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The nutritional value of limited-service restaurant food has been the topic of debate among consumers, critics, and operators for some time. Growing concerns over Americans’ high obesity levels have only heightened the debate, leading some observers to encourage increased governmental regulation of food, others to urge more focus on informed, unforced choice.
Much of the talk has been about calories, because consuming too many of those without accompanying exercise results in additional pounds.
Many limited-service restaurant companies have added or emphasized lower-calorie items, launched low-cal menus, or provided data to make it easier for guests to calculate the calories in their meals. Still, some local and state governments enacted regulations requiring numerous food facilities, including restaurant operators with more than 20 units, to list calories and other nutritional data for regular food items on their menus or menuboards.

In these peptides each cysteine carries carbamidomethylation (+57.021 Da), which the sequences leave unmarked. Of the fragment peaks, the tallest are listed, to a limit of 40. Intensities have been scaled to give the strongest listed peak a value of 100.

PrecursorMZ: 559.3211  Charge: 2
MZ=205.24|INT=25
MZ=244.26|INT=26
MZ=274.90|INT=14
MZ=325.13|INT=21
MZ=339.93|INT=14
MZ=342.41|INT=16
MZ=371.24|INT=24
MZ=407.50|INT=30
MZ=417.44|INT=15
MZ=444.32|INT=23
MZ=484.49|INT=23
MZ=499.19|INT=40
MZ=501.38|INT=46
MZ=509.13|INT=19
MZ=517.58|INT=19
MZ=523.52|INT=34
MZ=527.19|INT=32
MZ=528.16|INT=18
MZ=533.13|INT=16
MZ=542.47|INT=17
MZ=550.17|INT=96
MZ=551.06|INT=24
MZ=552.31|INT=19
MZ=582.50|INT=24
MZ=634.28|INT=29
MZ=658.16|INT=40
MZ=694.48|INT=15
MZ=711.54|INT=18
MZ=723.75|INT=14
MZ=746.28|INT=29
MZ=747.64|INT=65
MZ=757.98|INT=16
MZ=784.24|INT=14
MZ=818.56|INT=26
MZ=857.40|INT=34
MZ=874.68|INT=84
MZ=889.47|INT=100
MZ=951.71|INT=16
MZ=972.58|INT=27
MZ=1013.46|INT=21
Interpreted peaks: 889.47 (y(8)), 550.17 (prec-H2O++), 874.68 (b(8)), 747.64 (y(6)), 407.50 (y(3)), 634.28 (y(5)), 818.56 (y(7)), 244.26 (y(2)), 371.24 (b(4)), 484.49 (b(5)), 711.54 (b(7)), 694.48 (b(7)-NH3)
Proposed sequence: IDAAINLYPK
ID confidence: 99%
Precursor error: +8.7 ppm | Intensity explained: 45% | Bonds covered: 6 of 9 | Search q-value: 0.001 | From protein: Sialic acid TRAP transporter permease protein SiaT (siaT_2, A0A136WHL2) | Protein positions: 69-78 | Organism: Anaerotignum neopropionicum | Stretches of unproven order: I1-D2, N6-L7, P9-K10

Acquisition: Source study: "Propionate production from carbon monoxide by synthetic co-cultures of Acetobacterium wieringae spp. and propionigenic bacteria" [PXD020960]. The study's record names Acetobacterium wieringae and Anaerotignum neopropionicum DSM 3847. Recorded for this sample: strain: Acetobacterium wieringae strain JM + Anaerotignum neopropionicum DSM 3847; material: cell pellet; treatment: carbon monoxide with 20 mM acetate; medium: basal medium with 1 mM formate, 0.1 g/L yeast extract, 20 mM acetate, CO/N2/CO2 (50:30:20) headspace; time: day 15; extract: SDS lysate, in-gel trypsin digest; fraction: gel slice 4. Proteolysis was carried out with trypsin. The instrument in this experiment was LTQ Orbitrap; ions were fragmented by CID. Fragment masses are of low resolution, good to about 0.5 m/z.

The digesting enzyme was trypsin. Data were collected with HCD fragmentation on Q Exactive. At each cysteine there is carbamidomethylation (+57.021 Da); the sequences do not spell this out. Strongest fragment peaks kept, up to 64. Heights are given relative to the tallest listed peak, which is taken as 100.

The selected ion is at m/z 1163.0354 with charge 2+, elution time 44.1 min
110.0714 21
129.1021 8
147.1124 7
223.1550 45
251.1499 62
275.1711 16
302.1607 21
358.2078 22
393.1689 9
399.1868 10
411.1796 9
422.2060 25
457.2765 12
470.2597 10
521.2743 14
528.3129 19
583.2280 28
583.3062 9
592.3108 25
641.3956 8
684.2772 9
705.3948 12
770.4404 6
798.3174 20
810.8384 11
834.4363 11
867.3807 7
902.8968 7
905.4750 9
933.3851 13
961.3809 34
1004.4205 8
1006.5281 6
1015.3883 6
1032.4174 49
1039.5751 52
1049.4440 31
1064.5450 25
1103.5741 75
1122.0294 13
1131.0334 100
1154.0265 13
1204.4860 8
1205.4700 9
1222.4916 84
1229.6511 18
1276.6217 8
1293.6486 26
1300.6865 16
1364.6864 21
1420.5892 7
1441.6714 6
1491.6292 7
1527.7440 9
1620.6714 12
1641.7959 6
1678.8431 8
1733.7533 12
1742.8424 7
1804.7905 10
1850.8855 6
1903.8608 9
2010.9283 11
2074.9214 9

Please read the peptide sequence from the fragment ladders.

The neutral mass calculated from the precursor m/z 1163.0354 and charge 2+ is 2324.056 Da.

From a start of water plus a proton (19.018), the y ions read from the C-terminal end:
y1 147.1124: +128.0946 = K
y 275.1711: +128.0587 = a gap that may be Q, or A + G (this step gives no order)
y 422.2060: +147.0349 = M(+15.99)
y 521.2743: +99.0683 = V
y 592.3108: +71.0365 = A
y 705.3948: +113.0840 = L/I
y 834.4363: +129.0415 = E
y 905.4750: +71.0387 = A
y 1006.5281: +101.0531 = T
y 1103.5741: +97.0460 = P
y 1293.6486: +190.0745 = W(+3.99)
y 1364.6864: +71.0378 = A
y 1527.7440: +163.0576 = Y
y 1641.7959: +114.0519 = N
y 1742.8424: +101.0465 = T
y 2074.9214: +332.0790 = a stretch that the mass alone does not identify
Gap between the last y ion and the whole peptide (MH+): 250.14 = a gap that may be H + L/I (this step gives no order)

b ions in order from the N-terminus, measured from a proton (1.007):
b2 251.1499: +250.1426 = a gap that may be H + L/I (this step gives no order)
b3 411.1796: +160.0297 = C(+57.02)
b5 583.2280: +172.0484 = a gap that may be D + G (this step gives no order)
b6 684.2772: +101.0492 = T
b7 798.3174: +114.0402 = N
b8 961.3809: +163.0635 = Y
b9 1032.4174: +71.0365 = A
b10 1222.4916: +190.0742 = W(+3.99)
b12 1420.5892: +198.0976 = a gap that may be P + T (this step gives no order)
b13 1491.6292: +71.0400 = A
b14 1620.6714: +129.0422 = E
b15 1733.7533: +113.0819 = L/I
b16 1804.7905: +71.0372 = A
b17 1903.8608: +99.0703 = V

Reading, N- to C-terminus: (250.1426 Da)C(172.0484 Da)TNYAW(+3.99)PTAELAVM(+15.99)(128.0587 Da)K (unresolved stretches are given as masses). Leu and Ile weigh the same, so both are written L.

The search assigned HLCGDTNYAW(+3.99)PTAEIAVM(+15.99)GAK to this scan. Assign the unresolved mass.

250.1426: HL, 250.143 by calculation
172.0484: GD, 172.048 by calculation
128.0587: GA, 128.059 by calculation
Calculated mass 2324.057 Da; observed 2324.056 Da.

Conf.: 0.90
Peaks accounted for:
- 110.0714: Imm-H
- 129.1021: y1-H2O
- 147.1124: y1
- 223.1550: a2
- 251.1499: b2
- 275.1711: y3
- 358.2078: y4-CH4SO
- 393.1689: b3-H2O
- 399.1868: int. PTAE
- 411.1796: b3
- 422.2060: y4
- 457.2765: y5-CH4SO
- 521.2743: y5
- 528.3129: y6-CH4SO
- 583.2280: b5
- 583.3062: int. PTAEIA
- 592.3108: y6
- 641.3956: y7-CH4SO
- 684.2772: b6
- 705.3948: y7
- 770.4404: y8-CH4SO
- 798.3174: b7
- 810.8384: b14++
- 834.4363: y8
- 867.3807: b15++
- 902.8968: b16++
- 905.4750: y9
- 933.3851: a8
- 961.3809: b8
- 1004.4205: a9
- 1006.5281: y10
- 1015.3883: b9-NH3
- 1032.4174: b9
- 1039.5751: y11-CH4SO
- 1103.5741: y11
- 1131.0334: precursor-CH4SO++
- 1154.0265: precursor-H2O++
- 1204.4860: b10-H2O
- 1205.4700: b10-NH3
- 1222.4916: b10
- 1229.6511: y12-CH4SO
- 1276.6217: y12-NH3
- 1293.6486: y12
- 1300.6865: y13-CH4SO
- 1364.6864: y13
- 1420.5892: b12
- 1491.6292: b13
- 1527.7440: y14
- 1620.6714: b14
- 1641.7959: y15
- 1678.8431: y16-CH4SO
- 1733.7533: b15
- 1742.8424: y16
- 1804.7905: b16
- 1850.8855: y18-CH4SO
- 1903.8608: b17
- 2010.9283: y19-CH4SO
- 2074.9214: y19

That regulation is going national as part of the Affordable Care Act. Exactly when that will occur, however, remains uncertain, because the U.S. Food and Drug Administration (FDA), which was charged with writing the regulations, has found a variety of challenges.
“There are a number of complex issues involved,” writes FDA spokesman Arthur Whitmore in an email. The agency received more than 900 comments on the most recent proposal, and “is evaluating each comment before publishing a final rule.”
Although restaurants don’t always like to be told what to list on their menuboards, they should still embrace low-calorie menu items, says Hank Cardello, senior fellow at the Hudson Institute in Washington, D.C. “This is good business, not a moral issue,” he says.
Cardello, who also directs the conservative think tank’s Obesity Solutions Initiative, collected data on menu-item sales at 21 big restaurant chains, including nine quick-service and fast-casual companies.
“We were interested where the sales growth was coming over recent years,” he says. “It turns out that the growth came from the low-calorie items.”